Sep. 14—People under 20 years old account for nearly half of the 667 new COVID-19 cases reported by the state Tuesday, a striking shift from the early days of the pandemic and a significant increase from earlier this summer.
Maine's education commissioner told lawmakers Tuesday schools are struggling with the surge, and have so far reported nearly 1,000 cases in the first weeks of classes.
"Schools are feeling very overwhelmed, nervous, disappointed and discouraged," Pender Makin told members of the Legislature's Joint Standing Committee on Education and Cultural Affairs during a briefing.
A total of 319 new cases were reported Tuesday among Maine residents younger than 20, representing 48 percent of all new cases. Just one month ago, people younger than 20 accounted for 17.5 percent of the state's new cases. One year ago, people under 20 accounted for less than 1 percent of all COVID-19 cases in Maine.
The second largest group of cases reported Tuesday — 13 percent — was among people in their 20s. People over 70 years old accounted for 8 percent of new cases.
The burden of the disease is shifting as the more contagious delta variant surges among the unvaccinated in Maine and nationwide. While about three quarters of Maine adults are vaccinated, there is no vaccine available for children 12 or younger. The increase also coincides with the return to in-person learning, which took place the week before Labor Day for most Maine schools.
A vaccine could be approved for younger children as soon as late October or November. Meanwhile, 74.7 percent of Mainers over 20 years old have been fully vaccinated and 56 percent of people between 12 and 19 years of age have been fully vaccinated.
The increase in cases among children is happening across the country. After declining in early summer, childhood cases have increased exponentially, with nearly 500,000 cases in a two-week period between the end of August and early September, the the American Academy of Pediatrics. reported last week.
"This is exactly what they've seen in other parts of the country where kids have gone back to school and COVID just skyrockets in that age group," said Dr. Dora Anne Mills, chief health improvement officer for the MaineHealth network of hospitals. "It's concerning in that we want to make sure we have as many layers of protection as possible in place to keep our kids, teachers and staff at schools protected."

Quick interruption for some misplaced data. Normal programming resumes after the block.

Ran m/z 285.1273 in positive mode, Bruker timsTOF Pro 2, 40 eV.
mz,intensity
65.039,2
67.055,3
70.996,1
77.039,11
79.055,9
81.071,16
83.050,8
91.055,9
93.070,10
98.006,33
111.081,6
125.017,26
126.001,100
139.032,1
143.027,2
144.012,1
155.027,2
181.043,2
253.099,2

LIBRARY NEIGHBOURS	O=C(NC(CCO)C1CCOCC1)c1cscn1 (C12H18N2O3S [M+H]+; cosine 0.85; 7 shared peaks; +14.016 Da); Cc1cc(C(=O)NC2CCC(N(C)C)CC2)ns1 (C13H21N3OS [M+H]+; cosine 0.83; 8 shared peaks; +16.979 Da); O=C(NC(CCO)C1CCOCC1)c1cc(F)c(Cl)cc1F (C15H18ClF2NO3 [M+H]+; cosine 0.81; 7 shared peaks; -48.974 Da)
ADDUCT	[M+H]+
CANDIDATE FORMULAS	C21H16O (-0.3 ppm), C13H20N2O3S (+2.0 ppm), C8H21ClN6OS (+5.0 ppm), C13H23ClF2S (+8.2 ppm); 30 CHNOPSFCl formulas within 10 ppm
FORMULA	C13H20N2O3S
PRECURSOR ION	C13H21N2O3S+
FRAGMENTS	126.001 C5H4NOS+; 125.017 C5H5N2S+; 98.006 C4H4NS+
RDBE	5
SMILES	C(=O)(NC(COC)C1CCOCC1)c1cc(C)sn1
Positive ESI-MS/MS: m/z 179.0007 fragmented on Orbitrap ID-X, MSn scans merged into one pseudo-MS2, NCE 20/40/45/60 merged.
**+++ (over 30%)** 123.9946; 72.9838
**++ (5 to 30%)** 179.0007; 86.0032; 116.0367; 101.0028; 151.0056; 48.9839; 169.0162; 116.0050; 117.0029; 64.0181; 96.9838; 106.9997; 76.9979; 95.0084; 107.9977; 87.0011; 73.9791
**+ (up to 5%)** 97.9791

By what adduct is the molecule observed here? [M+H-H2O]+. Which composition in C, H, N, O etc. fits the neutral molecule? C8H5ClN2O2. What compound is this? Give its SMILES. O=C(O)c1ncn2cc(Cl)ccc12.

Those protections include universal indoor masking, proper ventilation, COVID testing, physical distancing and vaccines for those that are eligible.
Schools around Maine have reported close to 1,000 cases so far for the month of September. By comparison, cases in schools hit 968 over a 30-day period last April, which at that point was a high for the 2020-21 school year. There are about 172,000 students and 47,000 teachers and school staff in Maine.
The education department isn't publishing the total number of cases in schools this year as it did last school year, but is instead publishing a weekly list of schools with outbreaks. As of last Thursday, the state reported 14 school outbreaks. With the prevalence of the delta variant in Maine leading to an increase of cases in schools, however, the department is planning to begin publicly posting weekly case at the school level. A date hasn't yet been set for when the publication of that data will start, said Kelli Deveaux, a spokeswoman for the department.
Already, hundreds if not thousands of students and staff across the state have had to quarantine after coming into close contact with someone who was infected. Several schools also have canceled early season football games due to cases among players, outbreaks at schools or close contacts being identified among players.
The case surge has strained school staffs, Makin told lawmakers. "Maybe some of you are feeling the same way because I think we were all looking forward to a much brighter start to the school year," she said. "People are just overwhelmed with, 'What's with all the COVID?'"
Makin said the return to in-person learning and growing efforts to identify positive cases early through pooled testing are two things that could be contributing the the high case numbers. But the impact of pooled testing on the case totals is so far limited.
While 393 public and private schools in Maine had signed up for pooled testing, which gives schools the ability to conduct weekly testing for groups of students, only 66 schools had started testing as of Friday. Of the 934 tests that have been run, 36 have resulted in positive pools. If a pool comes back positive, students and staff in that pool are given rapid tests in order to identify who is infected and needs to isolate before spreading the disease.
Makin said it appears the case load in schools is reflective of high numbers of cases in the community, but it's hard to know for sure because the school year is so young. "There hasn't even been time in the school year for us to hypothesize around whether or not the large number of cases are indicative of in-school spread," Makin said.
The high numbers of cases among young people is adding to parents' nervousness about the new school year.
Mustafa Hassan of Portland said he worries about his four youngest children who haven't been vaccinated yet.